BROOKINGS AEI STUDY:Time in traffic worth only a fifth of pay on average

August 15, 1998
By Peter Samuel

BROOKINGS AEI STUDY:Time in traffic worth only a fifth of pay on average

Originally published in issue 30 of Tollroads Newsletter, which came out in Aug 1998.

Page:11

Subjects:value of time saved willingness to pay toll discount

Agencies:Brookings AEI Winston

Sources:Clifford Winston Calfee

A new study of commuters by two economic researchers concludes that on average they will only pay about 7c/minute, or a fifth of their hourly pay-rates, to save congestion time on their commute. Some previous studies of the value of time saved have suggested people will pay up to half their pay-rate or 15 to 20c/min in time saving tolls. Uncongested driving time is worth even less to people, only about 2.5c/min, the study says.

The report, quite a downer for tolls, is titled “The value of automobile travel time: implications for congestion policy” and is authored by Clifford Winston of the Brookings Inst and John Calfee of the Amer Enterprise Inst. and published in the JOURNAL OF PUBLIC ECONOMICS (#69, July 1998 p83-102.) They say that previous more optimistic estimates of value-of-time-saved have been derived from mode choice and route choice modeling. These are flawed, they write, because they pick up superfluous valuations of time in a car versus time in a bus or train, and are likely to be comparing the preferences of different people.

The authors think that the reason why real world commuters have such a low average value for time saved is that commuters with a high value of travel time have made residential and workplace location adjustments that result in a short commute and one with little congestion.

Those who hate congestion will organize their lives so that they won’t have to put up with much of it, they suggest. Such adjustment to congestion is also cited as a reason why congestion seems to have stabilized in the last few years. The basis for these findings is a revealed preference survey in which they had a sample of people rank their preference for various combinations of driving commutes involving different levels of congestion and toll cost.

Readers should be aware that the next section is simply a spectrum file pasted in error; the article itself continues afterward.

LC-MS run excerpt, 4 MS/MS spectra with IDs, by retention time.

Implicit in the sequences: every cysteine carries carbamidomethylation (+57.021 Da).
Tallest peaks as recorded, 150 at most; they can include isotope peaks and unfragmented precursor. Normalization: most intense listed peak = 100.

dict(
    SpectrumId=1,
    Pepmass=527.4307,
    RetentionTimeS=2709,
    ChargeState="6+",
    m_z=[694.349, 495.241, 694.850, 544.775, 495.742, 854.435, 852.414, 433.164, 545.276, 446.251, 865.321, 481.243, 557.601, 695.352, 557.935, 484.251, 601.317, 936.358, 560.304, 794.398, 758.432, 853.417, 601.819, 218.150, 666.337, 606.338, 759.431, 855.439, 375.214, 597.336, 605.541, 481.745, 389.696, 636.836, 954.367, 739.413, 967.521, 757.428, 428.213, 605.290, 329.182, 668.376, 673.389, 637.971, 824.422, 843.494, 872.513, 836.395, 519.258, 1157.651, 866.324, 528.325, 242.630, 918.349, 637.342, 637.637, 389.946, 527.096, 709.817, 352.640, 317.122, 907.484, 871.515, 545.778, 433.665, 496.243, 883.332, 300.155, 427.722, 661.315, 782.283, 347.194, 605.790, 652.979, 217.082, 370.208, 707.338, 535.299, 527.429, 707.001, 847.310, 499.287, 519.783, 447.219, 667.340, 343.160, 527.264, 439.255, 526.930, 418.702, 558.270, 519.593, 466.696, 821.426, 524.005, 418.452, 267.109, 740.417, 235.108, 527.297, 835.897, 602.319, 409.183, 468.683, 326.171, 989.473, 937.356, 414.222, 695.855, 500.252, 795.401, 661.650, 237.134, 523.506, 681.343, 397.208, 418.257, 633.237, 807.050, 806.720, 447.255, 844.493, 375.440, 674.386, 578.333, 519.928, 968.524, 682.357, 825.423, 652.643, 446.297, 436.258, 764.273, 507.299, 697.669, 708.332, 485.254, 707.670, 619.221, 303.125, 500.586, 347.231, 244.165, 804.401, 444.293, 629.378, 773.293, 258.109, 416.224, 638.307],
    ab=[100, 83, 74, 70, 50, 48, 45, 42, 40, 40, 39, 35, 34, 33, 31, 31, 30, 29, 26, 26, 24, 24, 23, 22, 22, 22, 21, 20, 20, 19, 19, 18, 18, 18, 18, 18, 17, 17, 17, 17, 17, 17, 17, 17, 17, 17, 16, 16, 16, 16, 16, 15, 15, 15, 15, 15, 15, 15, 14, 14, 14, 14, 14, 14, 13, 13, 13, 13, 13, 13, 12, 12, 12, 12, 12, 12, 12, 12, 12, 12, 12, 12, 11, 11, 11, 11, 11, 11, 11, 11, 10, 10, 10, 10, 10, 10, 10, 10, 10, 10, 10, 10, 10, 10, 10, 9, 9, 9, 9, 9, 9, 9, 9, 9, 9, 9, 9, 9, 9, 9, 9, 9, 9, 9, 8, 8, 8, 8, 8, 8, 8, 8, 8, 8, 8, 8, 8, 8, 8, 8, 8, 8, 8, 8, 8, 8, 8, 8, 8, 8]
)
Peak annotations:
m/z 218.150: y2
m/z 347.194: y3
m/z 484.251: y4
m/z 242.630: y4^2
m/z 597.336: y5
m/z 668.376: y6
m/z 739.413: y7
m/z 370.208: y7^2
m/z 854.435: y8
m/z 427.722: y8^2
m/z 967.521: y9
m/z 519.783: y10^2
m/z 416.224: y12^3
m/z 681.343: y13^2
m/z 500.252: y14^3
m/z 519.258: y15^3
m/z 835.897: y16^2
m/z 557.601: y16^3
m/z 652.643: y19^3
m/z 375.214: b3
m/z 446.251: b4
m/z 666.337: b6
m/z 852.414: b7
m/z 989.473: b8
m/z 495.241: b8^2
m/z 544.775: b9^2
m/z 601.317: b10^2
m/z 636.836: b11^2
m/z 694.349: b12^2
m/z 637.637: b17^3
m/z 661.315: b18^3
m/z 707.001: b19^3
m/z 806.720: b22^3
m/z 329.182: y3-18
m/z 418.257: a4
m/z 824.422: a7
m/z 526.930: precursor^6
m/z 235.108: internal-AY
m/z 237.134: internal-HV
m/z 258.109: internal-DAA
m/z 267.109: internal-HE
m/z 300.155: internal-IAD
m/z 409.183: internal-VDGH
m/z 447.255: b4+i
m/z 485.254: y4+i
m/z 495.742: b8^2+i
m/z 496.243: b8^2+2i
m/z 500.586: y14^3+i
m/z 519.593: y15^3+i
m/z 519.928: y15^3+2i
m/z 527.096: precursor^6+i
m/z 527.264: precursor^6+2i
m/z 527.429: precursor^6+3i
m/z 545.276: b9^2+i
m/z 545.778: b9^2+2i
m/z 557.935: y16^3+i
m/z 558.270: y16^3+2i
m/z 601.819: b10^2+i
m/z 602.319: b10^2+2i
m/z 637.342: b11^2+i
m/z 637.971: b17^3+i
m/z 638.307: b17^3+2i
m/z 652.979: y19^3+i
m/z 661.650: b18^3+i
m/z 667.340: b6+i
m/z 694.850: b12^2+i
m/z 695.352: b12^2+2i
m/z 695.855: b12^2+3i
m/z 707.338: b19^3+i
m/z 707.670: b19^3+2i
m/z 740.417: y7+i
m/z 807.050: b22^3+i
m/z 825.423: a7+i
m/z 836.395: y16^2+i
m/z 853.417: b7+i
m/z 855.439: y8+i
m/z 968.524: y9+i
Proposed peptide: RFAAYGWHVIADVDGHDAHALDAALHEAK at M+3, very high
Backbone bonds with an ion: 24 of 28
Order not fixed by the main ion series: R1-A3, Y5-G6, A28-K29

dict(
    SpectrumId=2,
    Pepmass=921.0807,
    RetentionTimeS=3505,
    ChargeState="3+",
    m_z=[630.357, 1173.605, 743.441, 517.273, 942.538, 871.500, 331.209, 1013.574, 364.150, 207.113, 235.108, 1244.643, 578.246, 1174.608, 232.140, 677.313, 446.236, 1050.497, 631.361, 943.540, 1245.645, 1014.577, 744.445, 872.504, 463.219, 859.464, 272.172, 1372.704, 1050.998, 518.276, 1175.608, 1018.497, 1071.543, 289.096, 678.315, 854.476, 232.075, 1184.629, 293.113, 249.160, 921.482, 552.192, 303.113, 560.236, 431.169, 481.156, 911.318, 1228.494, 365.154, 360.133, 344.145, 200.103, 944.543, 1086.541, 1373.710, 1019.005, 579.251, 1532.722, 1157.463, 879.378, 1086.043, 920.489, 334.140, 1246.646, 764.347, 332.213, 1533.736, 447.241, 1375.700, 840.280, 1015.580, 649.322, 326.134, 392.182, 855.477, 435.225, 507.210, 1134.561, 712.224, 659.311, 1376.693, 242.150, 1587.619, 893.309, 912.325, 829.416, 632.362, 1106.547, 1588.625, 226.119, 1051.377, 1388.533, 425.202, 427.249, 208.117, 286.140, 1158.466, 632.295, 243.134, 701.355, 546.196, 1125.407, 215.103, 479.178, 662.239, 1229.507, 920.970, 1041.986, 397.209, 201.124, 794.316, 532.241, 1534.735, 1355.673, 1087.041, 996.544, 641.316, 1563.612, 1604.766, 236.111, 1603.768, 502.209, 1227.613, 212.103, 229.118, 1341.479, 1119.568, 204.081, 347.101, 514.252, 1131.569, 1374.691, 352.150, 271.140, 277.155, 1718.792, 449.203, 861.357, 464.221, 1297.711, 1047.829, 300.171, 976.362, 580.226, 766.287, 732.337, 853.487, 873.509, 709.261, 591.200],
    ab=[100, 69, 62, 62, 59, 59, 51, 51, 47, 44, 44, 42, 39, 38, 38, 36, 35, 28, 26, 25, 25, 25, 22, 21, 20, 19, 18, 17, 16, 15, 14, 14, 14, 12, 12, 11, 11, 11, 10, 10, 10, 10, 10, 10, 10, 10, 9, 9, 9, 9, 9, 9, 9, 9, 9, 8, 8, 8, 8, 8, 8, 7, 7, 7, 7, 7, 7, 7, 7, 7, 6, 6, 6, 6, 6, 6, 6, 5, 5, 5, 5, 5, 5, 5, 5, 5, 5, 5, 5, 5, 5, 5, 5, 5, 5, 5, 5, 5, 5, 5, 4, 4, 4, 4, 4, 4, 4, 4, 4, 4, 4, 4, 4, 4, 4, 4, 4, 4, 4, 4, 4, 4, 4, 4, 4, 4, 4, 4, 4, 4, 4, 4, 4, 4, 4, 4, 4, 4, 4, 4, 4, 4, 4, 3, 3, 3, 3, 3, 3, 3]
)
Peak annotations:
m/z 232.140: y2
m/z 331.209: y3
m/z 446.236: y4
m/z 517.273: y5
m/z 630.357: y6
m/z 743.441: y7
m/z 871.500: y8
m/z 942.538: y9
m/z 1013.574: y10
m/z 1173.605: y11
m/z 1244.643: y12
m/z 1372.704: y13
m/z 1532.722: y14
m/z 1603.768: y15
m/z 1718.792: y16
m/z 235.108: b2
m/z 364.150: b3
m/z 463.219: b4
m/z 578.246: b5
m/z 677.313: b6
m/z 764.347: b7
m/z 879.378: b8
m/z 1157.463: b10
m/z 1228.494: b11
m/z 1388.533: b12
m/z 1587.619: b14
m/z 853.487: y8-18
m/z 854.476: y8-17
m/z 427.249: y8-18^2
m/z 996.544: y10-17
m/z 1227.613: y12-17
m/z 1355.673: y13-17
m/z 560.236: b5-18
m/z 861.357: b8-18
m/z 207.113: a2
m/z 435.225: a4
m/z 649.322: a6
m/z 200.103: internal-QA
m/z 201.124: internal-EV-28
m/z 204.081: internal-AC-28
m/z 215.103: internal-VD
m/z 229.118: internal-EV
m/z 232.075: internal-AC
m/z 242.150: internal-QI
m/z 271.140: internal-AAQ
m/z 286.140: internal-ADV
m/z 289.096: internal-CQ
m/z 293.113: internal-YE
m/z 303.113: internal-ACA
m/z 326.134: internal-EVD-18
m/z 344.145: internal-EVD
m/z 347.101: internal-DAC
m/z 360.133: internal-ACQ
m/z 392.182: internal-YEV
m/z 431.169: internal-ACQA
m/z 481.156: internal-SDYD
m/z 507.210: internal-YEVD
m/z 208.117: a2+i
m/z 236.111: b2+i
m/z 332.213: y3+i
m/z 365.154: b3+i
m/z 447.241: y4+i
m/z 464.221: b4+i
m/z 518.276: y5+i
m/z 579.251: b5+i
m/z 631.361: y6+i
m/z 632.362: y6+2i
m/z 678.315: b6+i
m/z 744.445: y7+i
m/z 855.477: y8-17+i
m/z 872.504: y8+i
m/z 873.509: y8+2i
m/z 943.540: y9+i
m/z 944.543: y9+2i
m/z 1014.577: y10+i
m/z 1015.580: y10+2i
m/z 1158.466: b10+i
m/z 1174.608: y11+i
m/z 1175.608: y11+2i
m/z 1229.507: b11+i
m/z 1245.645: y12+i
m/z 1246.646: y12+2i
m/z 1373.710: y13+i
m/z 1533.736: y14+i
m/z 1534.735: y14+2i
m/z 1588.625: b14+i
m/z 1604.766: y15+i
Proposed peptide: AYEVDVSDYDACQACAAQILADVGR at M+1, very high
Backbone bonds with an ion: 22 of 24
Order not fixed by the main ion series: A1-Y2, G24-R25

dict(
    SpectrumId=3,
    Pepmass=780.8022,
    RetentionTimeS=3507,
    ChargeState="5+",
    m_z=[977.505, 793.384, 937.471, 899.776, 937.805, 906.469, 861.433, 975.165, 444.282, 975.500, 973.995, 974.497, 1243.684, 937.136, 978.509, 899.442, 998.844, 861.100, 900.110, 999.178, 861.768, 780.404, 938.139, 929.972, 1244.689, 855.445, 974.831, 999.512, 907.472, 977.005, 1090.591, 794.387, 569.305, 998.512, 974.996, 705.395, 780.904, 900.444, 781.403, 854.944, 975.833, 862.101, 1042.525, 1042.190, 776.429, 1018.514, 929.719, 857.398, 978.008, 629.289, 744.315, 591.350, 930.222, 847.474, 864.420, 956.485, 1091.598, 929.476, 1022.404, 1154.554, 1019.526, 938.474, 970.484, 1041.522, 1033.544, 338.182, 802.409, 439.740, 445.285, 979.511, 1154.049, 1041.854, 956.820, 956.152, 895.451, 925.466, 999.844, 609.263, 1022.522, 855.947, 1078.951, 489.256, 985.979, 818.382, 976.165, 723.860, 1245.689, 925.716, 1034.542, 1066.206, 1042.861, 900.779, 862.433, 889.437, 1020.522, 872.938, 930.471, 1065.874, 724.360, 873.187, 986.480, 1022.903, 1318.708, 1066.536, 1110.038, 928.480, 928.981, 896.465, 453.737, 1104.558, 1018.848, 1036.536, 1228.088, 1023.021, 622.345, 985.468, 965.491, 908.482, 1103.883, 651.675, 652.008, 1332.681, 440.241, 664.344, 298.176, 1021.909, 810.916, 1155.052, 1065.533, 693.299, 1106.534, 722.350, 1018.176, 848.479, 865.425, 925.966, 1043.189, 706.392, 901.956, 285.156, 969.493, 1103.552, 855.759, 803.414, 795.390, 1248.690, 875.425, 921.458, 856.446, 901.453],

X-lanes don’t deal with average

It seems on our reading to be a well thought out and well conducted study that deserves to be studied by everyone in the forecasting business. But it will have more relevance to complete tolling of a highway than the tolling of a lane or lanes, which is the form of congestion pricing being most actively pursued in this country. On 91-X for example motorists are paying at least twice the Winston-Calfee estimate — 10c to 20c/min saved and on I-15 they have been paying up to 50c/min saved.

Winston-Calfee calculate average value-of-time saved, which is relevant to full highway tolling. But their average value data completely miss the point about toll express lanes which offer every patron on every trip the option of paying the toll and going express, or taking his chances in the free lanes. Toll express lanes are after the business at the top of the distribution of trips by value of time saved, not average time value trips. A great many of their users are occasional patrons, people who normally ride the free lanes but make conscious decisions to use the express lanes on occasional trips when the value of time saved to them is especially high, so the average value of time saved, as calculated by Calfee-Winston is (Can’t resist the jibe) academic.

To spell it out because apparently these guys didn’t cotton on — the value of time saved of the 270k daily patrons on CA-91 might indeed be an average of 7c/min, but 91-X in the middle doesn’t care about that. It is catering to about 10% of those 270k trips where there is a time savings valued at 10c to 20c/min. On I-15X in San Diego it appears that people will pay a lot more, though it is a much smaller proportion still of the total users of the road, because the I-15 X-lanes allow HOV2s in for free and therefore have far fewer spare ‘slots’ to sell.

The authors do not appear to have thought through what is needed for the assessment of the cream-skimming toll express lanes. And these paper exercises of asking people what they might buy are a second best now that there are motorists out there on 91-X and I-15X buying various time savings packages every day. Go west guys and get real data!

Also, a couple of subsidiary findings. Winston & Calfee find no evidence that motorists are concerned with how toll revenues are spent and show little interest in equity issues. And they don’t care whether the toll lanes are run by a public or private agency. In addition motorists are not prepared to pay much to avoid driving alongside trucks. One thing they don’t deal with is motorists’ persistent exaggeration of how much time they are spending in traffic. Time seems to go more slowly in stop-&-go conditions. Repeatedly it is found in other surveys that motorists in traffic will think their trip is, say, 15 or 20 minutes longer than the trip in the express lanes when test floater cars measure the difference as only 4 or 5 minutes. If people cannot accurately judge time savings, and systematically exaggerate it, maybe this seriously detracts from the validity of revealed preference survey data? (Contact Clifford Winston cwinston@brook.edu Any distrustful skeptic or pedant who finds this version inadequate can get the original www.elsevier.com/inca/homepage/sae/econbase/pubec/ Click on Tables of Contents & Abstracts, select the July 1998 issue, download winston1723.pdf and read it with the awesome Acrobat.)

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